It’s hard to comprehend a movie called The Bourne Legacy that doesn’t actually feature the character Jason Bourne. Not a sequel, it’s an attempt to expand the Bourne universe and continue to make piles of Bourne money without actually having to pay Matt Damon most of it. It sorta works.
6 / 10 stars
Rating: movie reviewed rating
You need a few things for a Bourne movie. The name Bourne needs to be in the title, even if the character of Bourne doesn’t actually appear, like, say, in The Bourne Legacy. You need a specially trained agent who is no longer following the rules and needs to be killed by a government agency. In Legacy, you get Aaron Cross (Jeremy Renner), taking over for Matt Damon’s Jason Bourne. You also need a sleek hunter in a tech heavy war room barking out lines like, “Come on people, we need to find this guy, where is he?” In this case, it’s Byer (Edward Norton), taking over for Chris Cooper, Joan Allen, and David Strathairn. You need a fat guy who is egging on the sleek guy to kill Bourne or the Bourne equivalent. In this case it’s Turso (Stacy Keach), taking over for Brian Cox and Albert Finney. You need a secret government killing-type of program and if you’ve used the names Treadstone and Blackbriar, then try Outcome. Sounds kinda ominous, right? Also, you need Tony Gilroy to write the script like he has for all the Bourne movies, as well as exotic locales, awesome fights and chases, and a convoluted plot that no one really understands.

The Bourne Legacy has all the parts but doesn’t quite pull them together in a unique or interesting way. It’s a decent action/thriller but doesn’t have the energy, intelligence, or intensity of the earlier films. It’s B-rated Bourne, setting things up for a future franchise that might improve. It’s not so much on Renner, who does a good job as the medically enhanced (not in that way) asset who needs to be killed. The problem is the exposition as the writers set up a world running parallel to the events in The Bourne Ultimatum. People talk and talk and talk about Outcome, medical enhancements, relationships between characters from the other Bourne movies and this movie, and on and on. It’s the curse of the first movie in a series, it has to set everything up and that’s just not all that interesting to watch.

We’ve also seen a lot of this before. Norton’s Byer, unbelievably, chases Cross and a doctor who is also targeted to be killed (Rachel Weisz) by setting up a room with computer screens and monitors. It exactly mirrors scenes in the other movies. It’s like Gilroy, who is also the director on this film in addition to co-writer, can’t fathom an antagonist unless he’s in a war room. How about getting Norton out in the field after Cross? How about not writing yet another secret operation group run by people who seem to be carbon copies of the people in the first movies? How about making a movie about a secret agent and calling it Secret Agent Man, rather than trying to cash in on the Bourne name, since this really feels like that. The stunts are good, Renner is good, Norton is as good as Cooper or Strathairn, so the movie does have some pulse pounding fun, but it doesn’t knock your socks off. Pull out Identity or Ultimatum if you want that.
7 / 10 stars
Rating: movie reviewed rating
The Bourne Legacy is a nice set. While the movie doesn’t dazzle, Universal does toss in a good selection of extras to go along with stellar picture and sound quality, plus a DVD and electronic copy. The disc also contains the required three elements to a good home entertainment release: a commentary, making-of extras, and deleted scenes.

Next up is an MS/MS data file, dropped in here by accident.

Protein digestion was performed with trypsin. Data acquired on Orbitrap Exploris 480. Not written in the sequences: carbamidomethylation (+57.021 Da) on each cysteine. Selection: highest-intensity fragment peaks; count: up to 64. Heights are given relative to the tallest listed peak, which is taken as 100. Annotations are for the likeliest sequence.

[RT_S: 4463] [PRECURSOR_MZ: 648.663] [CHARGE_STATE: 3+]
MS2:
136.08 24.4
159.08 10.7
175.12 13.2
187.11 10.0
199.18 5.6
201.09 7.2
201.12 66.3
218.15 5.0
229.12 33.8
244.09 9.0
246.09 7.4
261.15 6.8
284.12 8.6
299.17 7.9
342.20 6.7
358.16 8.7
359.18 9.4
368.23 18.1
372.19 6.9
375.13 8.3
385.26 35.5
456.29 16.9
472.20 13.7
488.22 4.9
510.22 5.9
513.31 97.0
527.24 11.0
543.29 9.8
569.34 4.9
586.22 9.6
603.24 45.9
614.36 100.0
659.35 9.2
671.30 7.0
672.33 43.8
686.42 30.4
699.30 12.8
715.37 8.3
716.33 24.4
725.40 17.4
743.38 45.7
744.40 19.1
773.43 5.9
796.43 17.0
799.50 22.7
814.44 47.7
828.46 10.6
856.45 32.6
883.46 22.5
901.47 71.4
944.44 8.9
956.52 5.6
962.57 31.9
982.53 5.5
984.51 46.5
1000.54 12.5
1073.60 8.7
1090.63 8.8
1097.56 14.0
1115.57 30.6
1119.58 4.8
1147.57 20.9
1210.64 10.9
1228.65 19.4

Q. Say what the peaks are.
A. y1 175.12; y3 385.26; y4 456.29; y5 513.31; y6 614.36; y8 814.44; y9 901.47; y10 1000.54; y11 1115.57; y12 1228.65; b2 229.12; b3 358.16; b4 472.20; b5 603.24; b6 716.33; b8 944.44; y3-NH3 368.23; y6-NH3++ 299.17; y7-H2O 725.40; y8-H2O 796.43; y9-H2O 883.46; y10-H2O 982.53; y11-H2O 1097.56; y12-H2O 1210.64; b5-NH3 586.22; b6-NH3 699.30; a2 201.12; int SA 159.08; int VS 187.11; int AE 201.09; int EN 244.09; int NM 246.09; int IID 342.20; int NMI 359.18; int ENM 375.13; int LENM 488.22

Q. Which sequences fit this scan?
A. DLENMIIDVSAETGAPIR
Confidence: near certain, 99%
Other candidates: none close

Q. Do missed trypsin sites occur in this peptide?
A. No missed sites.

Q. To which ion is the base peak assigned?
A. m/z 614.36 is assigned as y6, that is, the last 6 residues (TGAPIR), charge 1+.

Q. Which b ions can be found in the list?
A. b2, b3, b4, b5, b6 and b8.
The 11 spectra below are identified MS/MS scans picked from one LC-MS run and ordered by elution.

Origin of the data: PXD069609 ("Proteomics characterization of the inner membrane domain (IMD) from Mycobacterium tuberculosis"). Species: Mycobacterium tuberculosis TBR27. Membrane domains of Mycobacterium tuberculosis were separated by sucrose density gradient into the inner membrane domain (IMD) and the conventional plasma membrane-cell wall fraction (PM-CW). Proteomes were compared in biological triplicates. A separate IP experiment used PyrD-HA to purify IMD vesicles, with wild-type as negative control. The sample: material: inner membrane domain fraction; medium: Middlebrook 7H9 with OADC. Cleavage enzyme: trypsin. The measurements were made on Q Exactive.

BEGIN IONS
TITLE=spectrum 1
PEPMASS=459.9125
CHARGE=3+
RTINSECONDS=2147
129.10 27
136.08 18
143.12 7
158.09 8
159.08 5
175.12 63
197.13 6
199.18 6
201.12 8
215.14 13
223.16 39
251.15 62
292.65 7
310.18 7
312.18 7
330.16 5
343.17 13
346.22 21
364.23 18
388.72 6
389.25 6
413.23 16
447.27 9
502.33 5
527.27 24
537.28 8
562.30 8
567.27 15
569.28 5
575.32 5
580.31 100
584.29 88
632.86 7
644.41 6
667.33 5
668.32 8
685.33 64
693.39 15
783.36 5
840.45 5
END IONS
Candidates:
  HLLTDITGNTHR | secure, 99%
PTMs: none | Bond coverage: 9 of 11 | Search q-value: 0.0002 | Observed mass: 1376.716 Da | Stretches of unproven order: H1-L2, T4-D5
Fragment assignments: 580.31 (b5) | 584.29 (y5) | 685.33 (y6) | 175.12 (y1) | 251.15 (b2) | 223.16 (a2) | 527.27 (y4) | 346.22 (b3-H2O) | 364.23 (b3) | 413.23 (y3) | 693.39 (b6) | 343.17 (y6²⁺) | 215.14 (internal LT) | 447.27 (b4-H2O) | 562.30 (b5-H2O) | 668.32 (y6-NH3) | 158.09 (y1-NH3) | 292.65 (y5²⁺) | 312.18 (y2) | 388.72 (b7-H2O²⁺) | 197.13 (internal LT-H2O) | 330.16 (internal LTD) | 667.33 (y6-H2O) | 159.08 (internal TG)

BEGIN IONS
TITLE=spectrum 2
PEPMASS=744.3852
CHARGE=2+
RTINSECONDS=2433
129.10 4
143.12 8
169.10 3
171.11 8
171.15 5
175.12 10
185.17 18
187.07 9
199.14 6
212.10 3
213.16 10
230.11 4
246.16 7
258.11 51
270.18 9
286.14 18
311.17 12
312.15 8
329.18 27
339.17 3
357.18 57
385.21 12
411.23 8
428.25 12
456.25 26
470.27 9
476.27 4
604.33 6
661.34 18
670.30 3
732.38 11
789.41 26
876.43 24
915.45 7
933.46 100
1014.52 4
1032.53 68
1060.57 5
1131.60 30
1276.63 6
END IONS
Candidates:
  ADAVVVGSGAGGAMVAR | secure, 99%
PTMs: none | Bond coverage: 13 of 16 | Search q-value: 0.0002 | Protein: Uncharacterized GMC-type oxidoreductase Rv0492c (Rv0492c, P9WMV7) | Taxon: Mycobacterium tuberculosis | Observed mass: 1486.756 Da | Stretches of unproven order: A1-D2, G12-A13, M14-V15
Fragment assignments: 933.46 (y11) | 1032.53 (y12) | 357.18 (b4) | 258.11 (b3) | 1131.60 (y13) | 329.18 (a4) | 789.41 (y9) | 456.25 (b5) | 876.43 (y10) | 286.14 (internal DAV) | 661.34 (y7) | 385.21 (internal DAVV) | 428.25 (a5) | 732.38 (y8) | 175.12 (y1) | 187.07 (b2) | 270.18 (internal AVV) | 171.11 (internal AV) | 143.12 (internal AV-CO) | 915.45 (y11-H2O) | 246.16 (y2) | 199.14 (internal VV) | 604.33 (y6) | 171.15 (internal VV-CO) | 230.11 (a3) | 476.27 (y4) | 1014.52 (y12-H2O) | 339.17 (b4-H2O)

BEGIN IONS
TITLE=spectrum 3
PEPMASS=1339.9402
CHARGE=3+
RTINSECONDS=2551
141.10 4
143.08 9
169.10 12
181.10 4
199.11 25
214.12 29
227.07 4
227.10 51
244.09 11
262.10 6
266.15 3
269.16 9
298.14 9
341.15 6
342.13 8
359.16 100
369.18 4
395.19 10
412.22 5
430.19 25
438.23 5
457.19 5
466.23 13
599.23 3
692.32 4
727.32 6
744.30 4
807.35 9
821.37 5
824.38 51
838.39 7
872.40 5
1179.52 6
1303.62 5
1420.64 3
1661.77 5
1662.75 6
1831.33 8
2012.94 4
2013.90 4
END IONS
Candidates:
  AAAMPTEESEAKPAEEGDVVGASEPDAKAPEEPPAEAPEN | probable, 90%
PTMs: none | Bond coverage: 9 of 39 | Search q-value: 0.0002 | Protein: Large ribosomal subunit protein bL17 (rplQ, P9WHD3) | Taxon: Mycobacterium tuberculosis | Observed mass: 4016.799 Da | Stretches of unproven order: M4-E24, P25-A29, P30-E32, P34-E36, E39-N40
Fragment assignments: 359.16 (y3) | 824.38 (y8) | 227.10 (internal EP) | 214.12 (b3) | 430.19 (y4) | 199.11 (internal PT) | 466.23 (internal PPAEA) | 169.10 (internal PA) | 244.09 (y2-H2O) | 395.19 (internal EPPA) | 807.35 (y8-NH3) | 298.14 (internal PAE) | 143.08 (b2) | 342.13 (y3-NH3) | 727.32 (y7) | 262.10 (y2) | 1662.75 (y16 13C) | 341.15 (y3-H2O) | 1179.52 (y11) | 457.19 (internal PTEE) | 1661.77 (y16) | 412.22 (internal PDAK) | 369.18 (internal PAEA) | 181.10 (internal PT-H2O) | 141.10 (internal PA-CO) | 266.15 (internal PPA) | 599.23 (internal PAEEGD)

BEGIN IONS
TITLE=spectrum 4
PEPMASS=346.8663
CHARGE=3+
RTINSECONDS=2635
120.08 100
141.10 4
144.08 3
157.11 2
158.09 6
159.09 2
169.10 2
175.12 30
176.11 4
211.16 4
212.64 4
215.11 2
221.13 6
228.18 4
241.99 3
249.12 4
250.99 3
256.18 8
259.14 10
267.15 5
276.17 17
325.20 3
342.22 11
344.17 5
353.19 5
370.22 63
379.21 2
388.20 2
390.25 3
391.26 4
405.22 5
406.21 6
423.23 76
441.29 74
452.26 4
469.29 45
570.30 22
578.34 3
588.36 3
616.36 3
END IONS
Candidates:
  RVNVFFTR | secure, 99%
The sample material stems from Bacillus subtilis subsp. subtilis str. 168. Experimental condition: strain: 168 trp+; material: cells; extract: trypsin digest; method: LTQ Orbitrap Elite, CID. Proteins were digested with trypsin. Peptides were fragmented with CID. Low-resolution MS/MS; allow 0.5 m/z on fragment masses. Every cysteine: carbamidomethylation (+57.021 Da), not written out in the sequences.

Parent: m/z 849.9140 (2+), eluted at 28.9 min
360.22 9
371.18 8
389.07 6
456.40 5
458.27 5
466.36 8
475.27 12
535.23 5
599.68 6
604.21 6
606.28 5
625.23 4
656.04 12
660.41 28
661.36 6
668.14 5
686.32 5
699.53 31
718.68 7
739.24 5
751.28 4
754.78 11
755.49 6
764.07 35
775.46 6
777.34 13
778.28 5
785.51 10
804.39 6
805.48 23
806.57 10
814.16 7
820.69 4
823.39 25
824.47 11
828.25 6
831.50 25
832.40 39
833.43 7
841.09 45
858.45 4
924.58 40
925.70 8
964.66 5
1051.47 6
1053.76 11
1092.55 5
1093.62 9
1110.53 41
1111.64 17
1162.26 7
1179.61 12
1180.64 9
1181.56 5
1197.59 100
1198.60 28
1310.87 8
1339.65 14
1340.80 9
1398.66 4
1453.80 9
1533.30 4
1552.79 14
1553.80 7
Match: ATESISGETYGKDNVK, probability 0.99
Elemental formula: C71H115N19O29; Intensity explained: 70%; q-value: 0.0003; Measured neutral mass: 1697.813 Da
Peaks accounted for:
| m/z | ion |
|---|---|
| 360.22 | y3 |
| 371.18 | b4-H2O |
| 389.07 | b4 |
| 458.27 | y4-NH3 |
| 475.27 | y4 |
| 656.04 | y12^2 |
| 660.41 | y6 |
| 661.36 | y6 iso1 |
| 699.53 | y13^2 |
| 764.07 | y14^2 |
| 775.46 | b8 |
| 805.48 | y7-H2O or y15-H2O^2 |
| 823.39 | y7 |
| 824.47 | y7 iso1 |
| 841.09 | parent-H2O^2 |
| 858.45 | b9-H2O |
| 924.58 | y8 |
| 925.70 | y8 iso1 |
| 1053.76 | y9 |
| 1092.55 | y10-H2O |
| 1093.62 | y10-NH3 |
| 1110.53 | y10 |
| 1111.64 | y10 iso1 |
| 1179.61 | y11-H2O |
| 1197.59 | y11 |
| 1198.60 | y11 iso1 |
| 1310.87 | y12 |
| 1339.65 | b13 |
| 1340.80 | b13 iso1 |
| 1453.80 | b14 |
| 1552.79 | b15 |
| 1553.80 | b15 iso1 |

Everyone and their brother, literally, are invited to participate in the commentary. Director/writer Tony Gilroy, writer Dan Gilroy, and editor John Gilroy all take part, in addition to the Gilroy family’s 12 nieces and nephews. Not really, instead cinematographer Robert Elswit, production designer Kevin Thompson, and second unit director Dan Bradley also take part. If that sounds like too many people, it is. There’s lots of good info here, but it’s sometimes lost when you don’t know who is talking.

What would be considered the making-of featurette is broken into bite-sized chunks of five to eight minutes each, totaling about 40 minutes. It includes the decisions that went into moving the series away from Jason Bourne but still using the previous films as a jumping off point, like the character of Aaron Cross, the location shooting, and most interestingly, the climactic motorcycle chase. This is the type of behind-the-scenes stuff that a fan of the movie wants to see. The “how did they do it” of the big action piece. The other extras are also pretty good, but sections like “Re-Bourne” and “Enter Aaron Cross,” which focus on character and story rather than action, don’t offer much insight. These are for people who haven’t actually seen the movie, rather than for those who have and want inside info. There is a two minute test footage on the fight between Cross and the wolf that is pretty (unintentionally) hilarious. Make sure to check it out.

The deleted scenes only last seven minutes but do add some information that is interesting. A scene between Aaron and a highway patrolman is pretty tense. Another quick scene explains why Aaron was trying to extra meds when he got to the cabin at the beginning of the movie. Nothing critical, but the scenes are nice to see.

The Bourne Legacy is an OK movie with a nice Blu-ray release. You wouldn’t go wrong just letting The Bourne Ultimatum wrap up your Bourne movie experience and skipping Legacy altogether, but as a generic thriller, it gets the job done.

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